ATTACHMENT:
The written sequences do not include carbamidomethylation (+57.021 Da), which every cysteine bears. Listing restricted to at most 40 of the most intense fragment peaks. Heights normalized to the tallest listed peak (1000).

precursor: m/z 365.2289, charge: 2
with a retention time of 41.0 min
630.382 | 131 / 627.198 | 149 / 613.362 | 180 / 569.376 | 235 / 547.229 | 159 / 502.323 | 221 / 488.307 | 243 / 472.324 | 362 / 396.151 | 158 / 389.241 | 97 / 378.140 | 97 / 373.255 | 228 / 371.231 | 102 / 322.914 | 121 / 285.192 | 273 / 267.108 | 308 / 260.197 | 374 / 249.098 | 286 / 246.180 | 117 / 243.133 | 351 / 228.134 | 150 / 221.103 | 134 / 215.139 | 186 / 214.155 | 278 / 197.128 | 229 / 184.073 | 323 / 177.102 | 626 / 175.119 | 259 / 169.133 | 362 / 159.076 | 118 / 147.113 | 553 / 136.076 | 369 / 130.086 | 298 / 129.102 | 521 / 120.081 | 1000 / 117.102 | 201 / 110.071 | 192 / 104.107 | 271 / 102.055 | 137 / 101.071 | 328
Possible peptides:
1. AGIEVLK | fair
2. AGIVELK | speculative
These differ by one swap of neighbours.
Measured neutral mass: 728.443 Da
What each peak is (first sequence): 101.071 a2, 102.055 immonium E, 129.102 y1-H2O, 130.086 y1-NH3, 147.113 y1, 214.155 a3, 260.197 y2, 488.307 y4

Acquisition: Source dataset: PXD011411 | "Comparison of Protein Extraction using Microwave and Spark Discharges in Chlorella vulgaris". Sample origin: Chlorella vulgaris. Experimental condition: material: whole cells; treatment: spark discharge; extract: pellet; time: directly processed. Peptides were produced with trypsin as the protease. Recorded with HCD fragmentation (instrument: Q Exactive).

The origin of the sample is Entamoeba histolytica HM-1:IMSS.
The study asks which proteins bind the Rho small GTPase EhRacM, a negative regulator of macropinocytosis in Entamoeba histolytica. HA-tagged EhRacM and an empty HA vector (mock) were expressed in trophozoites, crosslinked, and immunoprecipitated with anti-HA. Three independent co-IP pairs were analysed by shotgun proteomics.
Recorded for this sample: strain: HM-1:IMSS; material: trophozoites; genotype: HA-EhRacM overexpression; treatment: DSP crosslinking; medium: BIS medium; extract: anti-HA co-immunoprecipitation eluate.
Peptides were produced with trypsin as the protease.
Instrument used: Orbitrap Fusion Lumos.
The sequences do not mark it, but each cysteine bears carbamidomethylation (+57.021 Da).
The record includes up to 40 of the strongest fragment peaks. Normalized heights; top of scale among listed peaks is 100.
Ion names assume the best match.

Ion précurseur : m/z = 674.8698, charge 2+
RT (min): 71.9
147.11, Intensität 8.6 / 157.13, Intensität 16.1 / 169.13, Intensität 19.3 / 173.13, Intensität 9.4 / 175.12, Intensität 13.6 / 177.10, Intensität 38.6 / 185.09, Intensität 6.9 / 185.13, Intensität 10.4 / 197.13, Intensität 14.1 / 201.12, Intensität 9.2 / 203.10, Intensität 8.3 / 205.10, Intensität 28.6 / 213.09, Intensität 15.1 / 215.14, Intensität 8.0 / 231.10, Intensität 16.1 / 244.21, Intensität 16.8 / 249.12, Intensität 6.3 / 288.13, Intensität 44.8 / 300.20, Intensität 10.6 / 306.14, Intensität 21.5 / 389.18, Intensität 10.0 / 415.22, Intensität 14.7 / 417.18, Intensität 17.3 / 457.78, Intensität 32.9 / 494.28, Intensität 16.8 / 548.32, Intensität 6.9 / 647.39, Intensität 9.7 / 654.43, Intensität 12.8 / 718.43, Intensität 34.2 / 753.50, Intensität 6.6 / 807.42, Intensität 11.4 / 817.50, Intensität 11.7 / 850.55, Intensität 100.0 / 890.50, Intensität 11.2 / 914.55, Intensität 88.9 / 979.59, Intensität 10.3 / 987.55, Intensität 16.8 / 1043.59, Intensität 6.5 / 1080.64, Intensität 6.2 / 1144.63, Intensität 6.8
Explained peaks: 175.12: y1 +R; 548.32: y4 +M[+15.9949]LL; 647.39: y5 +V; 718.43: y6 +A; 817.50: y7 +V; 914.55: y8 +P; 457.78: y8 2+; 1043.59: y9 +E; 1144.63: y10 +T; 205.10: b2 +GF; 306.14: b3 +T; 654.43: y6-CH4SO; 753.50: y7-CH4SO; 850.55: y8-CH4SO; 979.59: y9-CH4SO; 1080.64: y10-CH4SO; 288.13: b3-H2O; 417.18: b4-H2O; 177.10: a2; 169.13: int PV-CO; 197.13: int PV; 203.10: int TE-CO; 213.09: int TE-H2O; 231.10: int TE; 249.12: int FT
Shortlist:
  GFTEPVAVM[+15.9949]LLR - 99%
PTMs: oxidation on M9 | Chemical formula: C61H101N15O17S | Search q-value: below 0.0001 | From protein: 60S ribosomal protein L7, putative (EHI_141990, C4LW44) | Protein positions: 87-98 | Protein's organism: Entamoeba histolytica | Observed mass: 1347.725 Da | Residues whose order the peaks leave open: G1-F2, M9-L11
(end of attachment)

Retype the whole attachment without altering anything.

The written sequences do not include carbamidomethylation (+57.021 Da), which every cysteine bears. Listing restricted to at most 40 of the most intense fragment peaks. Heights normalized to the tallest listed peak (1000).

precursor: m/z 365.2289, charge: 2
with a retention time of 41.0 min
630.382 | 131 / 627.198 | 149 / 613.362 | 180 / 569.376 | 235 / 547.229 | 159 / 502.323 | 221 / 488.307 | 243 / 472.324 | 362 / 396.151 | 158 / 389.241 | 97 / 378.140 | 97 / 373.255 | 228 / 371.231 | 102 / 322.914 | 121 / 285.192 | 273 / 267.108 | 308 / 260.197 | 374 / 249.098 | 286 / 246.180 | 117 / 243.133 | 351 / 228.134 | 150 / 221.103 | 134 / 215.139 | 186 / 214.155 | 278 / 197.128 | 229 / 184.073 | 323 / 177.102 | 626 / 175.119 | 259 / 169.133 | 362 / 159.076 | 118 / 147.113 | 553 / 136.076 | 369 / 130.086 | 298 / 129.102 | 521 / 120.081 | 1000 / 117.102 | 201 / 110.071 | 192 / 104.107 | 271 / 102.055 | 137 / 101.071 | 328
Possible peptides:
1. AGIEVLK | fair
2. AGIVELK | speculative
These differ by one swap of neighbours.
Measured neutral mass: 728.443 Da
What each peak is (first sequence): 101.071 a2, 102.055 immonium E, 129.102 y1-H2O, 130.086 y1-NH3, 147.113 y1, 214.155 a3, 260.197 y2, 488.307 y4

Acquisition: Source dataset: PXD011411 | "Comparison of Protein Extraction using Microwave and Spark Discharges in Chlorella vulgaris". Sample origin: Chlorella vulgaris. Experimental condition: material: whole cells; treatment: spark discharge; extract: pellet; time: directly processed. Peptides were produced with trypsin as the protease. Recorded with HCD fragmentation (instrument: Q Exactive).

The origin of the sample is Entamoeba histolytica HM-1:IMSS.
The study asks which proteins bind the Rho small GTPase EhRacM, a negative regulator of macropinocytosis in Entamoeba histolytica. HA-tagged EhRacM and an empty HA vector (mock) were expressed in trophozoites, crosslinked, and immunoprecipitated with anti-HA. Three independent co-IP pairs were analysed by shotgun proteomics.
Recorded for this sample: strain: HM-1:IMSS; material: trophozoites; genotype: HA-EhRacM overexpression; treatment: DSP crosslinking; medium: BIS medium; extract: anti-HA co-immunoprecipitation eluate.
Peptides were produced with trypsin as the protease.
Instrument used: Orbitrap Fusion Lumos.
The sequences do not mark it, but each cysteine bears carbamidomethylation (+57.021 Da).
The record includes up to 40 of the strongest fragment peaks. Normalized heights; top of scale among listed peaks is 100.
Ion names assume the best match.

Ion précurseur : m/z = 674.8698, charge 2+
RT (min): 71.9
147.11, Intensität 8.6 / 157.13, Intensität 16.1 / 169.13, Intensität 19.3 / 173.13, Intensität 9.4 / 175.12, Intensität 13.6 / 177.10, Intensität 38.6 / 185.09, Intensität 6.9 / 185.13, Intensität 10.4 / 197.13, Intensität 14.1 / 201.12, Intensität 9.2 / 203.10, Intensität 8.3 / 205.10, Intensität 28.6 / 213.09, Intensität 15.1 / 215.14, Intensität 8.0 / 231.10, Intensität 16.1 / 244.21, Intensität 16.8 / 249.12, Intensität 6.3 / 288.13, Intensität 44.8 / 300.20, Intensität 10.6 / 306.14, Intensität 21.5 / 389.18, Intensität 10.0 / 415.22, Intensität 14.7 / 417.18, Intensität 17.3 / 457.78, Intensität 32.9 / 494.28, Intensität 16.8 / 548.32, Intensität 6.9 / 647.39, Intensität 9.7 / 654.43, Intensität 12.8 / 718.43, Intensität 34.2 / 753.50, Intensität 6.6 / 807.42, Intensität 11.4 / 817.50, Intensität 11.7 / 850.55, Intensität 100.0 / 890.50, Intensität 11.2 / 914.55, Intensität 88.9 / 979.59, Intensität 10.3 / 987.55, Intensität 16.8 / 1043.59, Intensität 6.5 / 1080.64, Intensität 6.2 / 1144.63, Intensität 6.8
Explained peaks: 175.12: y1 +R; 548.32: y4 +M[+15.9949]LL; 647.39: y5 +V; 718.43: y6 +A; 817.50: y7 +V; 914.55: y8 +P; 457.78: y8 2+; 1043.59: y9 +E; 1144.63: y10 +T; 205.10: b2 +GF; 306.14: b3 +T; 654.43: y6-CH4SO; 753.50: y7-CH4SO; 850.55: y8-CH4SO; 979.59: y9-CH4SO; 1080.64: y10-CH4SO; 288.13: b3-H2O; 417.18: b4-H2O; 177.10: a2; 169.13: int PV-CO; 197.13: int PV; 203.10: int TE-CO; 213.09: int TE-H2O; 231.10: int TE; 249.12: int FT
Shortlist:
  GFTEPVAVM[+15.9949]LLR - 99%
PTMs: oxidation on M9 | Chemical formula: C61H101N15O17S | Search q-value: below 0.0001 | From protein: 60S ribosomal protein L7, putative (EHI_141990, C4LW44) | Protein positions: 87-98 | Protein's organism: Entamoeba histolytica | Observed mass: 1347.725 Da | Residues whose order the peaks leave open: G1-F2, M9-L11